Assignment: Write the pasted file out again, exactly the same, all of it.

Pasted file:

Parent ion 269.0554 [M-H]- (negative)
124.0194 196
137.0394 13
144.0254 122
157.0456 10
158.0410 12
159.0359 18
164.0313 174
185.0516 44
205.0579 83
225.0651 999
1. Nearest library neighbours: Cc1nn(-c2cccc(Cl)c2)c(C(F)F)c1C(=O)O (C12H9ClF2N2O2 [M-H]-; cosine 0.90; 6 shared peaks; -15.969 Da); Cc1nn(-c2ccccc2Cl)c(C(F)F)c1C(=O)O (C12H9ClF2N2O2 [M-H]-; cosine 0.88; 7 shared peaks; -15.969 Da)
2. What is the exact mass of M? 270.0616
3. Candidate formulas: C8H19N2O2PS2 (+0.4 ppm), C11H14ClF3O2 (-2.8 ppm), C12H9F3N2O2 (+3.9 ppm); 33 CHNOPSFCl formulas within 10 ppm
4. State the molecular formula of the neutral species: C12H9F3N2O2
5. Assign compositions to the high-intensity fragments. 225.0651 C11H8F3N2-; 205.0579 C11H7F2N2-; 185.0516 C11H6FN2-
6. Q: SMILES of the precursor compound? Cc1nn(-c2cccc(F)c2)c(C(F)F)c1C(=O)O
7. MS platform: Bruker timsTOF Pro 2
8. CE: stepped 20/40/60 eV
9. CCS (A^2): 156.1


Parent ion 269.0554 [M-H]- (negative)
124.0194 196
137.0394 13
144.0254 122
157.0456 10
158.0410 12
159.0359 18
164.0313 174
185.0516 44
205.0579 83
225.0651 999
1. Nearest library neighbours: Cc1nn(-c2cccc(Cl)c2)c(C(F)F)c1C(=O)O (C12H9ClF2N2O2 [M-H]-; cosine 0.90; 6 shared peaks; -15.969 Da); Cc1nn(-c2ccccc2Cl)c(C(F)F)c1C(=O)O (C12H9ClF2N2O2 [M-H]-; cosine 0.88; 7 shared peaks; -15.969 Da)
2. What is the exact mass of M? 270.0616
3. Candidate formulas: C8H19N2O2PS2 (+0.4 ppm), C11H14ClF3O2 (-2.8 ppm), C12H9F3N2O2 (+3.9 ppm); 33 CHNOPSFCl formulas within 10 ppm
4. State the molecular formula of the neutral species: C12H9F3N2O2
5. Assign compositions to the high-intensity fragments. 225.0651 C11H8F3N2-; 205.0579 C11H7F2N2-; 185.0516 C11H6FN2-
6. Q: SMILES of the precursor compound? Cc1nn(-c2cccc(F)c2)c(C(F)F)c1C(=O)O
7. MS platform: Bruker timsTOF Pro 2
8. CE: stepped 20/40/60 eV
9. CCS (A^2): 156.1